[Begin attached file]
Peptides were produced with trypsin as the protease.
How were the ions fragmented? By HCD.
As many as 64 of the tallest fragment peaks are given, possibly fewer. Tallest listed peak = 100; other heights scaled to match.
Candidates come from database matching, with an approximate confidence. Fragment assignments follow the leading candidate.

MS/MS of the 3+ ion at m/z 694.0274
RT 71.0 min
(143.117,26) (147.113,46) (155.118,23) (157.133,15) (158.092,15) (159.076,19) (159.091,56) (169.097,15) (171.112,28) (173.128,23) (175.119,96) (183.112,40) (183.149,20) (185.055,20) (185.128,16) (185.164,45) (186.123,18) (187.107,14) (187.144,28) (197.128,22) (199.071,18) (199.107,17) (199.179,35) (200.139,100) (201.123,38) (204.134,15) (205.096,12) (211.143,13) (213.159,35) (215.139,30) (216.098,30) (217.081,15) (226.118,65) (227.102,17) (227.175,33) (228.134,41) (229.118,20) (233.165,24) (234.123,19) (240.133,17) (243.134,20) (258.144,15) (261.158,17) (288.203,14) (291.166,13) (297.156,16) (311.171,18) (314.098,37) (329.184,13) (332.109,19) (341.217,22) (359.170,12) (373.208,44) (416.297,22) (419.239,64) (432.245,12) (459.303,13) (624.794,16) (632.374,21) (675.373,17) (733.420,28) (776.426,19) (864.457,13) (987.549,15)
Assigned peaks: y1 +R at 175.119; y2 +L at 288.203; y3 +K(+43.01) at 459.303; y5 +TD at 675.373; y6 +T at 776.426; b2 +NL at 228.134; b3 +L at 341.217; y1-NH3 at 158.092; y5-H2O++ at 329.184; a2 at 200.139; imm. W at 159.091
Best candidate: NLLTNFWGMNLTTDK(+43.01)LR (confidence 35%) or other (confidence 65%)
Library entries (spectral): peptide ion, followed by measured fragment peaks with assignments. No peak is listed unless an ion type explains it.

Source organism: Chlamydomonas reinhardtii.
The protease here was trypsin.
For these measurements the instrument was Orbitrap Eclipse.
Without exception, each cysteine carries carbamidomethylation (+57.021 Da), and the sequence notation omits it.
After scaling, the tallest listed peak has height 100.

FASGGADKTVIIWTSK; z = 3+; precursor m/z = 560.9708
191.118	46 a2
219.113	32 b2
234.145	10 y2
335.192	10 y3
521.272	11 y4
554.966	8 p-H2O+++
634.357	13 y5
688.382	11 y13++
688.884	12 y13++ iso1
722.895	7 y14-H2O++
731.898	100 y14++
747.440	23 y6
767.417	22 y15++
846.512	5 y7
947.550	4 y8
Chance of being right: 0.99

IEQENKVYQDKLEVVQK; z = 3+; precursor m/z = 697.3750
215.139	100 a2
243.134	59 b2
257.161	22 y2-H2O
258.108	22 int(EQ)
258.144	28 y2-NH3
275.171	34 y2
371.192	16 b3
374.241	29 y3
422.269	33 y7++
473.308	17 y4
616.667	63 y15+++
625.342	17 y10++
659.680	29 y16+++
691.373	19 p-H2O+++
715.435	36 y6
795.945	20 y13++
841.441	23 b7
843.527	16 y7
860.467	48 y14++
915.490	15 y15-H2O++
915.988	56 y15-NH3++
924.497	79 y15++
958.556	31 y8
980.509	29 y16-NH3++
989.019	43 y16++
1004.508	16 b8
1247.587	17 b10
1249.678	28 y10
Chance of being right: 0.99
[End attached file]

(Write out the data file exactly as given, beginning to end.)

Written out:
Peptides were produced with trypsin as the protease.
How were the ions fragmented? By HCD.
As many as 64 of the tallest fragment peaks are given, possibly fewer. Tallest listed peak = 100; other heights scaled to match.
Candidates come from database matching, with an approximate confidence. Fragment assignments follow the leading candidate.

MS/MS of the 3+ ion at m/z 694.0274
RT 71.0 min
(143.117,26) (147.113,46) (155.118,23) (157.133,15) (158.092,15) (159.076,19) (159.091,56) (169.097,15) (171.112,28) (173.128,23) (175.119,96) (183.112,40) (183.149,20) (185.055,20) (185.128,16) (185.164,45) (186.123,18) (187.107,14) (187.144,28) (197.128,22) (199.071,18) (199.107,17) (199.179,35) (200.139,100) (201.123,38) (204.134,15) (205.096,12) (211.143,13) (213.159,35) (215.139,30) (216.098,30) (217.081,15) (226.118,65) (227.102,17) (227.175,33) (228.134,41) (229.118,20) (233.165,24) (234.123,19) (240.133,17) (243.134,20) (258.144,15) (261.158,17) (288.203,14) (291.166,13) (297.156,16) (311.171,18) (314.098,37) (329.184,13) (332.109,19) (341.217,22) (359.170,12) (373.208,44) (416.297,22) (419.239,64) (432.245,12) (459.303,13) (624.794,16) (632.374,21) (675.373,17) (733.420,28) (776.426,19) (864.457,13) (987.549,15)
Assigned peaks: y1 +R at 175.119; y2 +L at 288.203; y3 +K(+43.01) at 459.303; y5 +TD at 675.373; y6 +T at 776.426; b2 +NL at 228.134; b3 +L at 341.217; y1-NH3 at 158.092; y5-H2O++ at 329.184; a2 at 200.139; imm. W at 159.091
Best candidate: NLLTNFWGMNLTTDK(+43.01)LR (confidence 35%) or other (confidence 65%)
Library entries (spectral): peptide ion, followed by measured fragment peaks with assignments. No peak is listed unless an ion type explains it.

Source organism: Chlamydomonas reinhardtii.
The protease here was trypsin.
For these measurements the instrument was Orbitrap Eclipse.
Without exception, each cysteine carries carbamidomethylation (+57.021 Da), and the sequence notation omits it.
After scaling, the tallest listed peak has height 100.

FASGGADKTVIIWTSK; z = 3+; precursor m/z = 560.9708
191.118	46 a2
219.113	32 b2
234.145	10 y2
335.192	10 y3
521.272	11 y4
554.966	8 p-H2O+++
634.357	13 y5
688.382	11 y13++
688.884	12 y13++ iso1
722.895	7 y14-H2O++
731.898	100 y14++
747.440	23 y6
767.417	22 y15++
846.512	5 y7
947.550	4 y8
Chance of being right: 0.99

IEQENKVYQDKLEVVQK; z = 3+; precursor m/z = 697.3750
215.139	100 a2
243.134	59 b2
257.161	22 y2-H2O
258.108	22 int(EQ)
258.144	28 y2-NH3
275.171	34 y2
371.192	16 b3
374.241	29 y3
422.269	33 y7++
473.308	17 y4
616.667	63 y15+++
625.342	17 y10++
659.680	29 y16+++
691.373	19 p-H2O+++
715.435	36 y6
795.945	20 y13++
841.441	23 b7
843.527	16 y7
860.467	48 y14++
915.490	15 y15-H2O++
915.988	56 y15-NH3++
924.497	79 y15++
958.556	31 y8
980.509	29 y16-NH3++
989.019	43 y16++
1004.508	16 b8
1247.587	17 b10
1249.678	28 y10
Chance of being right: 0.99